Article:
Now I can say with certainty that the media is definitely biased against libertarians. How much press coverage is Bob Barr getting? Huh, huh?

About as much as is justified, given the likelihood that he'll win?

Third party candidates do get coverage if they show signs of attracting significant support.  Ross Perot, for example.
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« Reply #6 on: July 25, 2008, 14:42:26 EDT »


There is no need to be rude, you can ask your question without the provoking phrase at the end.

And there certainly are several sources for balanced news.  I personally find Bill Moyer's Journal on PBS to be an excellently done program.  While it is definately biased towards the left, Moyer's makes a point of inviting guests of all political stripes on his show, including libertarians.

In the end, though, one only need to look at the biased coverage of the 2000 and 2004 elections, the lack of dissent in 2003 during the march to war, and many other countless examples to see that there is indeed a right-wing editorial bias that is present in the American media.

Dude, relax. I wasn't directing that at anyone here, and I wasn't trying to be rude. I was just pointing out that the media is ignoring Bob Barr and the Libertarian Party.

Also, regarding the "biased" coverage, I again think that depends on which sources you were getting the news from. Some were slanted towards Gore & Kerry, some were slanted towards Bush. You don't have to agree with me, but that's how I saw it.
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« Reply #7 on: July 25, 2008, 20:45:29 EDT »

The idea of a liberal media is very important to neo-cons and their allies.  It allows moderate possitions to be portrayed as left-wing, allows "balance" in reporting to be presented (as often as not) as right-wing vs. extreme right-wing, and to allow a general dismissal of facts as being "biased" or "just a theory".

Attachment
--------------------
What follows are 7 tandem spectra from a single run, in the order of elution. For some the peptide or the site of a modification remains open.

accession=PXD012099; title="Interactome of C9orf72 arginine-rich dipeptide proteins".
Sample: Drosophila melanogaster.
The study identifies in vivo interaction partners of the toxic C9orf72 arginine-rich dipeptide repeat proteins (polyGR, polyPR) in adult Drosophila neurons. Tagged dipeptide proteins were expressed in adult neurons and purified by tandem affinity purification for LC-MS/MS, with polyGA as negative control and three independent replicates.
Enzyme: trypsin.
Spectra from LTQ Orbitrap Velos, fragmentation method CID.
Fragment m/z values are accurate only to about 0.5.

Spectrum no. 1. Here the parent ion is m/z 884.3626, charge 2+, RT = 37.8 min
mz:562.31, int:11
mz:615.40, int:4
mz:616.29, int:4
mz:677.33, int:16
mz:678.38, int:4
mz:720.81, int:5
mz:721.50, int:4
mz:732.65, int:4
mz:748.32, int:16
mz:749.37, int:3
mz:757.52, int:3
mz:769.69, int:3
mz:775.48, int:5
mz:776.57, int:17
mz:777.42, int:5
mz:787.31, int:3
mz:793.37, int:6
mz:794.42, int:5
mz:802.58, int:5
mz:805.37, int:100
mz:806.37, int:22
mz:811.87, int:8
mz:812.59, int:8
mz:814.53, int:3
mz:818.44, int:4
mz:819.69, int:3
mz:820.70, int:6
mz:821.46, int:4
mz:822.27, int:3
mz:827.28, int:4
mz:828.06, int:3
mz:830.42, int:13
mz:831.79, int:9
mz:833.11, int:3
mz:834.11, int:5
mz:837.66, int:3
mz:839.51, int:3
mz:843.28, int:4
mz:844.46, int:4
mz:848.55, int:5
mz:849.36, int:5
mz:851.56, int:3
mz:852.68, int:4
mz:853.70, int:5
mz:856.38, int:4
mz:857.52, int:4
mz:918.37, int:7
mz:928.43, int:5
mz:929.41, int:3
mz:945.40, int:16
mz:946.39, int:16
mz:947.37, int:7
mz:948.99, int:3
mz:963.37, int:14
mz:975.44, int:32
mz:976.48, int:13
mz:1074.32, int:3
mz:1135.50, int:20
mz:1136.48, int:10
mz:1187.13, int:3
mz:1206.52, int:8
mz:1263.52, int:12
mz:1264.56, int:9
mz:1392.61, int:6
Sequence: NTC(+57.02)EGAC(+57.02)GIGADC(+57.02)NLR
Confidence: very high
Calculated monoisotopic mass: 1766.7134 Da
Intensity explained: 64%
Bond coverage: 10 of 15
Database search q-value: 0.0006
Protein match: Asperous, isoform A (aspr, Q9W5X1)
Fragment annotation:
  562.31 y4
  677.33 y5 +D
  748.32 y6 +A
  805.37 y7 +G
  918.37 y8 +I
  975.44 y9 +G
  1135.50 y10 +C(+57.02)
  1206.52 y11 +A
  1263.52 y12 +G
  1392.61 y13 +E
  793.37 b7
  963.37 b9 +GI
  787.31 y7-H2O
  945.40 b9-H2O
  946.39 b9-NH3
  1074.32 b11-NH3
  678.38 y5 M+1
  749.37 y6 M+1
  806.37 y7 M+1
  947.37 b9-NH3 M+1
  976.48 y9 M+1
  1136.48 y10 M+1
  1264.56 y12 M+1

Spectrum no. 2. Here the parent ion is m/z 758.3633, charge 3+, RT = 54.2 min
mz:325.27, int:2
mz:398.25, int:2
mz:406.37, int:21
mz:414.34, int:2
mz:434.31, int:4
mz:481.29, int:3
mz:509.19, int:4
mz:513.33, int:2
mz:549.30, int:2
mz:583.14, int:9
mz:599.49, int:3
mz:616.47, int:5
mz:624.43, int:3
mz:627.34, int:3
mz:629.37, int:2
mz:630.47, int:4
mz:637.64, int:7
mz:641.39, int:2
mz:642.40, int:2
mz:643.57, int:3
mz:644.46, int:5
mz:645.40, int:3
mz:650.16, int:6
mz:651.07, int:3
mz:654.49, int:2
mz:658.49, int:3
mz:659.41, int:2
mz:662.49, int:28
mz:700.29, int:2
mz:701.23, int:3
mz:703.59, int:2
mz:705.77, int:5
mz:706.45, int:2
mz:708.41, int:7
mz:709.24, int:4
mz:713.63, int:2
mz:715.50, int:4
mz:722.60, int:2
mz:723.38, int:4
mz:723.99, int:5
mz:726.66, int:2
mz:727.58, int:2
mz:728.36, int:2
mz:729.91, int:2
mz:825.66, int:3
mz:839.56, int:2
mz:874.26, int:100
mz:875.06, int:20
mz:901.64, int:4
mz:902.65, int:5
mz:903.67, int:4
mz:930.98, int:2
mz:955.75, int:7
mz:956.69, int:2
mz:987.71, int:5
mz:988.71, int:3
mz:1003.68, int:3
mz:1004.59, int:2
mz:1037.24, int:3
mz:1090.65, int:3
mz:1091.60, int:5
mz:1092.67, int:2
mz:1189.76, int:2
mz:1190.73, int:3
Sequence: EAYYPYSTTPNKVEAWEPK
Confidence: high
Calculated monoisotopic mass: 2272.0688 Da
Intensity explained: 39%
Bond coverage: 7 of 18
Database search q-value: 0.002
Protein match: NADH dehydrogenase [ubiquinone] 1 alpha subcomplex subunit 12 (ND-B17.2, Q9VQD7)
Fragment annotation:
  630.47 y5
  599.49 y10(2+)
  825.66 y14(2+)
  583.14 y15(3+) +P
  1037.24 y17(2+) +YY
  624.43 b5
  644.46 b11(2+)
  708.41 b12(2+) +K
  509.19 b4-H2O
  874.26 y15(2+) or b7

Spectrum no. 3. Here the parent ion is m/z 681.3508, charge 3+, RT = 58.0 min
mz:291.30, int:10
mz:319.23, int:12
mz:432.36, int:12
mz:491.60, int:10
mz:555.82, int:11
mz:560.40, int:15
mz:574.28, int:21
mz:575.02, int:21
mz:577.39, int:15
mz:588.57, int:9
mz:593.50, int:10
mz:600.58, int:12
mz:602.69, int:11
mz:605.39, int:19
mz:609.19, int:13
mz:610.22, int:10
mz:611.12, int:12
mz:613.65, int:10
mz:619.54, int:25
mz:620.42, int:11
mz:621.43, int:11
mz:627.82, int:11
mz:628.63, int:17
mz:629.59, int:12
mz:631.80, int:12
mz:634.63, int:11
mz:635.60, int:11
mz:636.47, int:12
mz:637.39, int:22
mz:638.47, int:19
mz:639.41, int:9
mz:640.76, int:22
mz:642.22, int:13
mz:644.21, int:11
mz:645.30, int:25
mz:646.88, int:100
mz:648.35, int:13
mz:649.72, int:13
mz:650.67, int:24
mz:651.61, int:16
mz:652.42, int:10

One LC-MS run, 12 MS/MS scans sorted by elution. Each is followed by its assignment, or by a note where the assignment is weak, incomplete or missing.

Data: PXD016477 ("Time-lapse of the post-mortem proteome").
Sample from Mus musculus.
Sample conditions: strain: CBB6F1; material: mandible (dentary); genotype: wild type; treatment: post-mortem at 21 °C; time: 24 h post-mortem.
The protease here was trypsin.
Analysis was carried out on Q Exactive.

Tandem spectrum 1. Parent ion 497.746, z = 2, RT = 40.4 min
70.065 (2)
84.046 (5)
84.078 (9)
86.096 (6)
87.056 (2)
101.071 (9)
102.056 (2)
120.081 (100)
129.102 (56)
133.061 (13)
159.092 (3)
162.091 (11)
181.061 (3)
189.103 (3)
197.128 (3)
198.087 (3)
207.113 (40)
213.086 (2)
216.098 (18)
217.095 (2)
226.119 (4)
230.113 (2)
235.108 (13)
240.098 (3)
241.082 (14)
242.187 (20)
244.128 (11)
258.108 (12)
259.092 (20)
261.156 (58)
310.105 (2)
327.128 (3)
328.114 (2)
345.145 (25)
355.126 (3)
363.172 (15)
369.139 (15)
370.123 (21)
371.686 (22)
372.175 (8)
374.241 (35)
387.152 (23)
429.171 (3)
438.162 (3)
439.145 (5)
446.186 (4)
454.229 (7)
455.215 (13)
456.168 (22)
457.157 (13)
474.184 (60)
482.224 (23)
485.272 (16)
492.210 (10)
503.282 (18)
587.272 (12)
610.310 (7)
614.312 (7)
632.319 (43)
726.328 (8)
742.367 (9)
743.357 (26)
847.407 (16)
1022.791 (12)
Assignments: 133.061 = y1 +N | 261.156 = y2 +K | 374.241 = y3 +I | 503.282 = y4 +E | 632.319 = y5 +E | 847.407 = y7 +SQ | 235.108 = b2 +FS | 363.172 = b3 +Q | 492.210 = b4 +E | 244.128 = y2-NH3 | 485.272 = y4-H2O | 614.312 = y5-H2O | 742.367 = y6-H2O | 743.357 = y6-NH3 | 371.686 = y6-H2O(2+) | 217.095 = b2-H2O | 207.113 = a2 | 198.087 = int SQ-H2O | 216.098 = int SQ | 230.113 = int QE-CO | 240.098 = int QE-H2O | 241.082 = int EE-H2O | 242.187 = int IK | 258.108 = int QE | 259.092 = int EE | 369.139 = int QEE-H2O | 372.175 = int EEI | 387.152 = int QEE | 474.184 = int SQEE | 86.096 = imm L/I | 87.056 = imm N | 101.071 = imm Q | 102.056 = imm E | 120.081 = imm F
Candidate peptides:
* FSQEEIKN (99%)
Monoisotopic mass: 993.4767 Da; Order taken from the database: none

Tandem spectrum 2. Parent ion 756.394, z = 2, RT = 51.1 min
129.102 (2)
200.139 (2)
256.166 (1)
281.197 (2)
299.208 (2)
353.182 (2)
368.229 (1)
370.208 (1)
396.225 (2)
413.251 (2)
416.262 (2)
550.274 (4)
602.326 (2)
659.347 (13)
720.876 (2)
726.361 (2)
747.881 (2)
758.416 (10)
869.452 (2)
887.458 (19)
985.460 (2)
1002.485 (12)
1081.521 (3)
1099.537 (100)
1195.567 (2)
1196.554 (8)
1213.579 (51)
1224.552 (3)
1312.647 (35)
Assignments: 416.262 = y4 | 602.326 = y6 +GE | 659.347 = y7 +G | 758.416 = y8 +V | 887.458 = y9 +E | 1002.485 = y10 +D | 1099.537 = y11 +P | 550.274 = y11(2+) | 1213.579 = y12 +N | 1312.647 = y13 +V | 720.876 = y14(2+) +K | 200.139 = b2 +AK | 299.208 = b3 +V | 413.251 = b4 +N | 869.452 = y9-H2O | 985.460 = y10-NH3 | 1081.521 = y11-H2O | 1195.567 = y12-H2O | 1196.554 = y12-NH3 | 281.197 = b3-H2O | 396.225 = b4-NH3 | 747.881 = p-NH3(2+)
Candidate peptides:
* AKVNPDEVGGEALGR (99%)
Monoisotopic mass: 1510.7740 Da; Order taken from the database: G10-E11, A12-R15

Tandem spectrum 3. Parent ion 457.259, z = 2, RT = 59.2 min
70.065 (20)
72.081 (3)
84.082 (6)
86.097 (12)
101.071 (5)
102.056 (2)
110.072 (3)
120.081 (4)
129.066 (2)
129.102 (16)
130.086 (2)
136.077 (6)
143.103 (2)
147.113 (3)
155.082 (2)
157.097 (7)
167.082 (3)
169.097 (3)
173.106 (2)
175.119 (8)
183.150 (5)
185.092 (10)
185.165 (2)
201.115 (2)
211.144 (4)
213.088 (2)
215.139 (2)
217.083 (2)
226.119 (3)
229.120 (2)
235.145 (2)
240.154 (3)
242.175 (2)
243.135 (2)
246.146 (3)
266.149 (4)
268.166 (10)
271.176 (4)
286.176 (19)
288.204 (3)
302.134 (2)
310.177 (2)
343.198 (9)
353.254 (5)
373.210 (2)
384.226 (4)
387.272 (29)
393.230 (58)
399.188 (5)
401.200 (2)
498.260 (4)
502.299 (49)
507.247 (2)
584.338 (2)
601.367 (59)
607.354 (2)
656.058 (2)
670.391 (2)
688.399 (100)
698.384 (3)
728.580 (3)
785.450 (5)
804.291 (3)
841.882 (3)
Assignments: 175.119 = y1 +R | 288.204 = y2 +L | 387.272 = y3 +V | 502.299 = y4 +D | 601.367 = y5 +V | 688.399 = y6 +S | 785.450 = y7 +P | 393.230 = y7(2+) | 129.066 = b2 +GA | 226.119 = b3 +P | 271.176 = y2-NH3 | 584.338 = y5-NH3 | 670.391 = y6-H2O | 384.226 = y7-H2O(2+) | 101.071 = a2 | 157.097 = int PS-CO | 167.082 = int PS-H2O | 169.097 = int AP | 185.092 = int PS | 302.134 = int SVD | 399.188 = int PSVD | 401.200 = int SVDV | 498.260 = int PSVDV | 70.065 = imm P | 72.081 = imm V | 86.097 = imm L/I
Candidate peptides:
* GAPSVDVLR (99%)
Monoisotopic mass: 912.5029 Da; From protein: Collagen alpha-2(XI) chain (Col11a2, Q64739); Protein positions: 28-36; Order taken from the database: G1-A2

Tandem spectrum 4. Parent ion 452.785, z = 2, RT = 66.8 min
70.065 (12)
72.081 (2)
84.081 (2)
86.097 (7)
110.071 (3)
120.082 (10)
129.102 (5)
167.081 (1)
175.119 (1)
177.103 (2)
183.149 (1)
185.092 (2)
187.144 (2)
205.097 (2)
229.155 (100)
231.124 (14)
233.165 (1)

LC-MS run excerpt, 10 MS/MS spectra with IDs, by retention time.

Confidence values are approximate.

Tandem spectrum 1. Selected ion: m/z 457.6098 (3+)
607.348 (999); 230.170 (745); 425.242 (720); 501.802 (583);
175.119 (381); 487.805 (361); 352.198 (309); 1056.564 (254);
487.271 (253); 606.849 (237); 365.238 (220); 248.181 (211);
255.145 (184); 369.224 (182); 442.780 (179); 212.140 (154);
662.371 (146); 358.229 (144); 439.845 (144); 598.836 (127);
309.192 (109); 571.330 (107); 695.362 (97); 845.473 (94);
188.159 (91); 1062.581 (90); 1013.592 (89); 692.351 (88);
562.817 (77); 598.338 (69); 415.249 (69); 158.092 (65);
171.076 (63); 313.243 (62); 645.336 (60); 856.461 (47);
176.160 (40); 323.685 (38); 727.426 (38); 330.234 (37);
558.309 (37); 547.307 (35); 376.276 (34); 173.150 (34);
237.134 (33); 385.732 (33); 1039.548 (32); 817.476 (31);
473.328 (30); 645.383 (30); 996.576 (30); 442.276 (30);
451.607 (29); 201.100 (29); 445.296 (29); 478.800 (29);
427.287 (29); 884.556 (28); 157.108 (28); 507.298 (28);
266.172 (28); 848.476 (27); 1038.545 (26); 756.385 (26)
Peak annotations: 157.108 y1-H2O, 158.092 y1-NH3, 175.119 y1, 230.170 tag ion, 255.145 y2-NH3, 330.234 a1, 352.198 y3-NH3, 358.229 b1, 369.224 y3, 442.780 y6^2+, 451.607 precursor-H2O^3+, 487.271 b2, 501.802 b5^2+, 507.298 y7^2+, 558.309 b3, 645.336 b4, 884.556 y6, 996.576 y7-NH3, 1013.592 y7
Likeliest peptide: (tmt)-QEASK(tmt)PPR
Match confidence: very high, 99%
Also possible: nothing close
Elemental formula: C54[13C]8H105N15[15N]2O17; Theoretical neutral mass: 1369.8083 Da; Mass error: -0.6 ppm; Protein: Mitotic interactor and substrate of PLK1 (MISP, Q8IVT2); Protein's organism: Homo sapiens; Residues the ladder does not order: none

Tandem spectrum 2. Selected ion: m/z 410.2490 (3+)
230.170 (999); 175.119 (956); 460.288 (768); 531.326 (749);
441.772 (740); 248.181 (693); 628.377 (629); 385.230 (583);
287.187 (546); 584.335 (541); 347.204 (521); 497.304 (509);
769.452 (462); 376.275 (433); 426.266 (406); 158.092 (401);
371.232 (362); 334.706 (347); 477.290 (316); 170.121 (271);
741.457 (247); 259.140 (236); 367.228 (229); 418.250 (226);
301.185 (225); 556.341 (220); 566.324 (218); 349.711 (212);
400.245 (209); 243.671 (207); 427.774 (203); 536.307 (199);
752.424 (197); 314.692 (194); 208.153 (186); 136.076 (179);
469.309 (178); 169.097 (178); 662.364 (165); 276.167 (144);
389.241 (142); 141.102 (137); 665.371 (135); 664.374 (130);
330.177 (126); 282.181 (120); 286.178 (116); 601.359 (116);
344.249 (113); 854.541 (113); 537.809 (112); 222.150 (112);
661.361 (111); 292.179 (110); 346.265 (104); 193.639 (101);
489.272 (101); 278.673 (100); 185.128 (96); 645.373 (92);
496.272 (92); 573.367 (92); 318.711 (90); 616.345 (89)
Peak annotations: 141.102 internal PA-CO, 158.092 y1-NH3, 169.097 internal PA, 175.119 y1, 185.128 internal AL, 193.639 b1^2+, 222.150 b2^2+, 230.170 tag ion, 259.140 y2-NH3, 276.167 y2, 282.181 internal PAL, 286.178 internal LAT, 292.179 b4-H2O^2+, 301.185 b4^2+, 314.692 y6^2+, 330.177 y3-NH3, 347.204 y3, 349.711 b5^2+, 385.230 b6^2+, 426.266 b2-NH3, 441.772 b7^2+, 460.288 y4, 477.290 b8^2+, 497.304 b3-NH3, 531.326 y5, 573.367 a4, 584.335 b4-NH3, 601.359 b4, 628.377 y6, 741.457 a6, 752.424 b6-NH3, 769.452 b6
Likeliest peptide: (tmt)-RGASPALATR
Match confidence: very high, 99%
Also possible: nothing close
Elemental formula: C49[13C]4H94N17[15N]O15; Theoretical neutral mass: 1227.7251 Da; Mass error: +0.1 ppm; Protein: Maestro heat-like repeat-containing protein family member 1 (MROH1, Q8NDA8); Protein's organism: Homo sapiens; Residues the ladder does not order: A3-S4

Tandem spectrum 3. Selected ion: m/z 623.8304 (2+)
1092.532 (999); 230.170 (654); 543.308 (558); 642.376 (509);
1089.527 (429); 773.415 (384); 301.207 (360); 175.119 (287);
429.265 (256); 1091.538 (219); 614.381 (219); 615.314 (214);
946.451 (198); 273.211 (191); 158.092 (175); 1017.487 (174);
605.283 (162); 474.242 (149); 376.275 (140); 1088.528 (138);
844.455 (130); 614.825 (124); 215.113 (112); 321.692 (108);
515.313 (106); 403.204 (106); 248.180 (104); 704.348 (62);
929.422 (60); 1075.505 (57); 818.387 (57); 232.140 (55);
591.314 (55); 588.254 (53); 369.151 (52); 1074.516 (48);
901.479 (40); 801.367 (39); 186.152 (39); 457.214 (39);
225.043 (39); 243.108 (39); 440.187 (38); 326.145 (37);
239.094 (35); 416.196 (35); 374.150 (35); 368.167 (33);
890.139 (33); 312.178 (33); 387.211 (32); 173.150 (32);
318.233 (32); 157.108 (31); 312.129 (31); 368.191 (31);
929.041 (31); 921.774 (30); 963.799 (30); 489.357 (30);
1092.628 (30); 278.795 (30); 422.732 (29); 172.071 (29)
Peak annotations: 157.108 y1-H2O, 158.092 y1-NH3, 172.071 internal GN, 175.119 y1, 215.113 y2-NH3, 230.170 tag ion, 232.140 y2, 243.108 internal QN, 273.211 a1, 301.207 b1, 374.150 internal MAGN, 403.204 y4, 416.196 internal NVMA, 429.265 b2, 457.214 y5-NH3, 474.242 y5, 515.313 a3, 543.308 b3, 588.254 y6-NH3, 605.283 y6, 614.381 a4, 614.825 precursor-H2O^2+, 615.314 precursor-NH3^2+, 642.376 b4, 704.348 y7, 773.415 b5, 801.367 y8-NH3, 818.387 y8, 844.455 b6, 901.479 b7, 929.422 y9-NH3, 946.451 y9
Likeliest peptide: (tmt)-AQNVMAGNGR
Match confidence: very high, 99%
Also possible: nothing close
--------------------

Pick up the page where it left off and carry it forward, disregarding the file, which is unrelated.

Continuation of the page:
If you're a liberal, the media has a right-wing bias. If you're a conservative, the media has a left-wing bias. All news is biased. We simply interpret the slant to fit our own political viewpoints.

Now I can say with certainty that the media is definitely biased against libertarians. How much press coverage is Bob Barr getting? Huh, huh?

I think the Media was best described by someone here on the board (Current?). It's the Corporate Media — it's dedicated to fulfilling the goals of its corporate masters. That is, turn a profit, and shape the world to be more friendly toward corporations and their owners, who just happen to be predominantly conservatives.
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« Reply #8 on: July 26, 2008, 18:10:06 EDT »

hmm, I ran across an interesting post by the Tyndall report (don't see any particular sign of conservative or liberal bias, more general interest.).

"Hi guys. Sorry to be behind in my posting. I am working through the weekend to catch up. For those who need an update on the latest disparity in coverage between that media phenomenon and that mere Presidential candidate, here are the numbers. In the seven weeks since the primary season ended (04jun08-23jul08), John McCain has logged 67 minutes on the three broadcast networks' weekday nightly newscasts, Barack Obama 166. Do not construe this as undercoverage of McCain. For the record McCain '08 in the first six months (Jan-Jun) logged 203 minutes. That is plenty. It is more for the first two quarters than any other candidate in the previous five cycles: more than Bush '88 (167), Perot '92 (161), Clinton '92 (158), Kerry '04 (157), Bush '04 (133), Dole '96 (130), Bush '00 (111) and so on. McCain is getting plenty of coverage, judged as an historical candidate. Yet Obama, in the first six months of 2008, just broke the mold: 389 minutes. Obama gets more positive coverage, more negative coverage and more trivial coverage. Who else has stories filed about them on how he shakes hands with his wife? Or whether Jesse Jackson wants to castrate him? Or how he is lampooned on the cover of The New Yorker? The way the networks are covering this race, it is not a contest between Obama and McCain, it is a referendum on Obama. Obama's every last tic and subclause is hyperanalyzed to see if he is qualified to be President. The implicit message of the coverage is that if he is qualified, he wins. If not, McCain is President by default."

In short, Obama gets twice as much coverage of types both positive, negative, and neutral, then McCain does, but McCain is still receiving more coverage than any candidate in past elections has received.  This seems to correlate to what I see on the news, which can't shut up about Obama, whether its to insult him or congratulate him.